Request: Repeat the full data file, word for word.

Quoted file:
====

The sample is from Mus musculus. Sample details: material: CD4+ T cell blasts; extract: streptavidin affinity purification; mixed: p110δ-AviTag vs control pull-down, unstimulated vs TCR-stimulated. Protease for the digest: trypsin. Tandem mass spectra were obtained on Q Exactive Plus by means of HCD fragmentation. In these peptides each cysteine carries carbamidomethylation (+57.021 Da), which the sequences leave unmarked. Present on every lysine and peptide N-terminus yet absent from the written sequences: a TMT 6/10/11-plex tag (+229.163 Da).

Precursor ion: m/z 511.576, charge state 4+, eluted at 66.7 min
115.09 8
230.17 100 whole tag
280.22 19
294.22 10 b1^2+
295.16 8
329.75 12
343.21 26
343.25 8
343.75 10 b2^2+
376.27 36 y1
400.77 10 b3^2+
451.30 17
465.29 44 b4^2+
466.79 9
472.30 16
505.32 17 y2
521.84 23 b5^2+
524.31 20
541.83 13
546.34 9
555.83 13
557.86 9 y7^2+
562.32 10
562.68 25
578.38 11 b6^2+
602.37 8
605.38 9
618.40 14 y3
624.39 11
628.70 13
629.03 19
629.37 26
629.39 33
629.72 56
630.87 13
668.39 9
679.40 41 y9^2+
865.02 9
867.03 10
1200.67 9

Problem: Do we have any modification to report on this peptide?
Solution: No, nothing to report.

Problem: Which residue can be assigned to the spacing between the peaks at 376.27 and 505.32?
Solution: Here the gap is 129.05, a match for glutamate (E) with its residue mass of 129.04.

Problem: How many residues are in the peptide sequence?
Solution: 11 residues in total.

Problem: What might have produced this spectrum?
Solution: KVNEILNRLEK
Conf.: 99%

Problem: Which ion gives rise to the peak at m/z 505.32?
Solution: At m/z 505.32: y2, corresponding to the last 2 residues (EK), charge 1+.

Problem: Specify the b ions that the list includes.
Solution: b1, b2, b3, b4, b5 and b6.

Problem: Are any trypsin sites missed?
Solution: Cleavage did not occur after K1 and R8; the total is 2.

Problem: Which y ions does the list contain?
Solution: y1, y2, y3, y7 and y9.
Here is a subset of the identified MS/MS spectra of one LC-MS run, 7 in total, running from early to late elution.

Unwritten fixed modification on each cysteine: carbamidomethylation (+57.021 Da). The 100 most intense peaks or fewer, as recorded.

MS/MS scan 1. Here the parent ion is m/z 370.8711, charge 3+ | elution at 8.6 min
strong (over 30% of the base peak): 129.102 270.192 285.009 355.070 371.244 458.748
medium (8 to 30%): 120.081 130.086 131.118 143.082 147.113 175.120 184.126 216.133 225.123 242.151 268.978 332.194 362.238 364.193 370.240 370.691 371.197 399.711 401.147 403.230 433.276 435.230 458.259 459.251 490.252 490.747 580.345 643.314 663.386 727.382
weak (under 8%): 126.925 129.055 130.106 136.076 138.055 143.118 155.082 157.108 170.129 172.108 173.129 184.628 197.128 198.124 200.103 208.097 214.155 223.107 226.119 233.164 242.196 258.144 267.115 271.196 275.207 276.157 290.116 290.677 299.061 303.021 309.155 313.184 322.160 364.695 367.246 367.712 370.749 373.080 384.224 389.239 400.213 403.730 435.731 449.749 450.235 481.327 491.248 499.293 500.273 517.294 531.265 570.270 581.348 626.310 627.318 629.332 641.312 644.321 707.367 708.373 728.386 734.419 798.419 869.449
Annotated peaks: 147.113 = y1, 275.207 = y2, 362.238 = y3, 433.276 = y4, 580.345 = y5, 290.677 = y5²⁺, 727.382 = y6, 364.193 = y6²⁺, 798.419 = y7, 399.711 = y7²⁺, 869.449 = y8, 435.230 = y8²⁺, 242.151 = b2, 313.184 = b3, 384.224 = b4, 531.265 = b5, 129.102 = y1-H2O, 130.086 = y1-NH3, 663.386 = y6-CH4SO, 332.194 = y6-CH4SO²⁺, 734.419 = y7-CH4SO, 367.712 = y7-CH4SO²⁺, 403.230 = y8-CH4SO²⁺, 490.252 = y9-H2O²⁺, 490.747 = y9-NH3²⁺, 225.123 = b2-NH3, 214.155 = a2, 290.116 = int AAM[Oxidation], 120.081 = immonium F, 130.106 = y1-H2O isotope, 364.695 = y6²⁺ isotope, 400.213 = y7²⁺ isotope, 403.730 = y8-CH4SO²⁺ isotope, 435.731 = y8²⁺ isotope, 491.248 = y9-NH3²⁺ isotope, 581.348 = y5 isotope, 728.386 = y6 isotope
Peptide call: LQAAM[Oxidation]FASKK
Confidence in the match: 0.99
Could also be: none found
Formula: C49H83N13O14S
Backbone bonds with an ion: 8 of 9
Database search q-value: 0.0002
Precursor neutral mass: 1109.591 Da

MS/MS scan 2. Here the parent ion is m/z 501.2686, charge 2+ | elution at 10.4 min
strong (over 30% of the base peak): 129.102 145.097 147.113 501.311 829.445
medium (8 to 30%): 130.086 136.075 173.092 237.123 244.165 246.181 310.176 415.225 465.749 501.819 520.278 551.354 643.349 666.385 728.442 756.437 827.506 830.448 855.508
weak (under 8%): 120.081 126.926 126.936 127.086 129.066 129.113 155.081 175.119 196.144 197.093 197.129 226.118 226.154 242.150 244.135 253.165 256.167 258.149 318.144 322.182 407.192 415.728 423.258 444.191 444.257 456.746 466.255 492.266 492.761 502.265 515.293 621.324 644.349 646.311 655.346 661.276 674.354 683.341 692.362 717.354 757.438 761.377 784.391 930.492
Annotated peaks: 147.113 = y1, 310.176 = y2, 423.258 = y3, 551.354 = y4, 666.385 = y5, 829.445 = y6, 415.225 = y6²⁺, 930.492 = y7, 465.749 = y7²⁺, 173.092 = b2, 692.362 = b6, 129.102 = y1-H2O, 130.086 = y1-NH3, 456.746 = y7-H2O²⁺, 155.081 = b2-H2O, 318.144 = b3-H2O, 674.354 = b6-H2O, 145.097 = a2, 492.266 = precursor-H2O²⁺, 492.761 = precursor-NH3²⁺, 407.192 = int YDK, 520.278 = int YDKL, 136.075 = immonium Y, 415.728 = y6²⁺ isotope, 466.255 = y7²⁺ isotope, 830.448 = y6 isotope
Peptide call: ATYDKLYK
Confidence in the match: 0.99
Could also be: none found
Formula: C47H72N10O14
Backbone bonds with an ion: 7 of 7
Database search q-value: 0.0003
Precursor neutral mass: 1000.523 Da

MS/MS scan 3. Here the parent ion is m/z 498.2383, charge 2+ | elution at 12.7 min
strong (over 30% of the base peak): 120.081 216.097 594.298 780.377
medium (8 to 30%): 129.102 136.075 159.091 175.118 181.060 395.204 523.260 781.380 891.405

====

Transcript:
The sample is from Mus musculus. Sample details: material: CD4+ T cell blasts; extract: streptavidin affinity purification; mixed: p110δ-AviTag vs control pull-down, unstimulated vs TCR-stimulated. Protease for the digest: trypsin. Tandem mass spectra were obtained on Q Exactive Plus by means of HCD fragmentation. In these peptides each cysteine carries carbamidomethylation (+57.021 Da), which the sequences leave unmarked. Present on every lysine and peptide N-terminus yet absent from the written sequences: a TMT 6/10/11-plex tag (+229.163 Da).

Precursor ion: m/z 511.576, charge state 4+, eluted at 66.7 min
115.09 8
230.17 100 whole tag
280.22 19
294.22 10 b1^2+
295.16 8
329.75 12
343.21 26
343.25 8
343.75 10 b2^2+
376.27 36 y1
400.77 10 b3^2+
451.30 17
465.29 44 b4^2+
466.79 9
472.30 16
505.32 17 y2
521.84 23 b5^2+
524.31 20
541.83 13
546.34 9
555.83 13
557.86 9 y7^2+
562.32 10
562.68 25
578.38 11 b6^2+
602.37 8
605.38 9
618.40 14 y3
624.39 11
628.70 13
629.03 19
629.37 26
629.39 33
629.72 56
630.87 13
668.39 9
679.40 41 y9^2+
865.02 9
867.03 10
1200.67 9

Problem: Do we have any modification to report on this peptide?
Solution: No, nothing to report.

Problem: Which residue can be assigned to the spacing between the peaks at 376.27 and 505.32?
Solution: Here the gap is 129.05, a match for glutamate (E) with its residue mass of 129.04.

Problem: How many residues are in the peptide sequence?
Solution: 11 residues in total.

Problem: What might have produced this spectrum?
Solution: KVNEILNRLEK
Conf.: 99%

Problem: Which ion gives rise to the peak at m/z 505.32?
Solution: At m/z 505.32: y2, corresponding to the last 2 residues (EK), charge 1+.

Problem: Specify the b ions that the list includes.
Solution: b1, b2, b3, b4, b5 and b6.

Problem: Are any trypsin sites missed?
Solution: Cleavage did not occur after K1 and R8; the total is 2.

Problem: Which y ions does the list contain?
Solution: y1, y2, y3, y7 and y9.
Here is a subset of the identified MS/MS spectra of one LC-MS run, 7 in total, running from early to late elution.

Unwritten fixed modification on each cysteine: carbamidomethylation (+57.021 Da). The 100 most intense peaks or fewer, as recorded.

MS/MS scan 1. Here the parent ion is m/z 370.8711, charge 3+ | elution at 8.6 min
strong (over 30% of the base peak): 129.102 270.192 285.009 355.070 371.244 458.748
medium (8 to 30%): 120.081 130.086 131.118 143.082 147.113 175.120 184.126 216.133 225.123 242.151 268.978 332.194 362.238 364.193 370.240 370.691 371.197 399.711 401.147 403.230 433.276 435.230 458.259 459.251 490.252 490.747 580.345 643.314 663.386 727.382
weak (under 8%): 126.925 129.055 130.106 136.076 138.055 143.118 155.082 157.108 170.129 172.108 173.129 184.628 197.128 198.124 200.103 208.097 214.155 223.107 226.119 233.164 242.196 258.144 267.115 271.196 275.207 276.157 290.116 290.677 299.061 303.021 309.155 313.184 322.160 364.695 367.246 367.712 370.749 373.080 384.224 389.239 400.213 403.730 435.731 449.749 450.235 481.327 491.248 499.293 500.273 517.294 531.265 570.270 581.348 626.310 627.318 629.332 641.312 644.321 707.367 708.373 728.386 734.419 798.419 869.449
Annotated peaks: 147.113 = y1, 275.207 = y2, 362.238 = y3, 433.276 = y4, 580.345 = y5, 290.677 = y5²⁺, 727.382 = y6, 364.193 = y6²⁺, 798.419 = y7, 399.711 = y7²⁺, 869.449 = y8, 435.230 = y8²⁺, 242.151 = b2, 313.184 = b3, 384.224 = b4, 531.265 = b5, 129.102 = y1-H2O, 130.086 = y1-NH3, 663.386 = y6-CH4SO, 332.194 = y6-CH4SO²⁺, 734.419 = y7-CH4SO, 367.712 = y7-CH4SO²⁺, 403.230 = y8-CH4SO²⁺, 490.252 = y9-H2O²⁺, 490.747 = y9-NH3²⁺, 225.123 = b2-NH3, 214.155 = a2, 290.116 = int AAM[Oxidation], 120.081 = immonium F, 130.106 = y1-H2O isotope, 364.695 = y6²⁺ isotope, 400.213 = y7²⁺ isotope, 403.730 = y8-CH4SO²⁺ isotope, 435.731 = y8²⁺ isotope, 491.248 = y9-NH3²⁺ isotope, 581.348 = y5 isotope, 728.386 = y6 isotope
Peptide call: LQAAM[Oxidation]FASKK
Confidence in the match: 0.99
Could also be: none found
Formula: C49H83N13O14S
Backbone bonds with an ion: 8 of 9
Database search q-value: 0.0002
Precursor neutral mass: 1109.591 Da

MS/MS scan 2. Here the parent ion is m/z 501.2686, charge 2+ | elution at 10.4 min
strong (over 30% of the base peak): 129.102 145.097 147.113 501.311 829.445
medium (8 to 30%): 130.086 136.075 173.092 237.123 244.165 246.181 310.176 415.225 465.749 501.819 520.278 551.354 643.349 666.385 728.442 756.437 827.506 830.448 855.508
weak (under 8%): 120.081 126.926 126.936 127.086 129.066 129.113 155.081 175.119 196.144 197.093 197.129 226.118 226.154 242.150 244.135 253.165 256.167 258.149 318.144 322.182 407.192 415.728 423.258 444.191 444.257 456.746 466.255 492.266 492.761 502.265 515.293 621.324 644.349 646.311 655.346 661.276 674.354 683.341 692.362 717.354 757.438 761.377 784.391 930.492
Annotated peaks: 147.113 = y1, 310.176 = y2, 423.258 = y3, 551.354 = y4, 666.385 = y5, 829.445 = y6, 415.225 = y6²⁺, 930.492 = y7, 465.749 = y7²⁺, 173.092 = b2, 692.362 = b6, 129.102 = y1-H2O, 130.086 = y1-NH3, 456.746 = y7-H2O²⁺, 155.081 = b2-H2O, 318.144 = b3-H2O, 674.354 = b6-H2O, 145.097 = a2, 492.266 = precursor-H2O²⁺, 492.761 = precursor-NH3²⁺, 407.192 = int YDK, 520.278 = int YDKL, 136.075 = immonium Y, 415.728 = y6²⁺ isotope, 466.255 = y7²⁺ isotope, 830.448 = y6 isotope
Peptide call: ATYDKLYK
Confidence in the match: 0.99
Could also be: none found
Formula: C47H72N10O14
Backbone bonds with an ion: 7 of 7
Database search q-value: 0.0003
Precursor neutral mass: 1000.523 Da

MS/MS scan 3. Here the parent ion is m/z 498.2383, charge 2+ | elution at 12.7 min
strong (over 30% of the base peak): 120.081 216.097 594.298 780.377
medium (8 to 30%): 129.102 136.075 159.091 175.118 181.060 395.204 523.260 781.380 891.405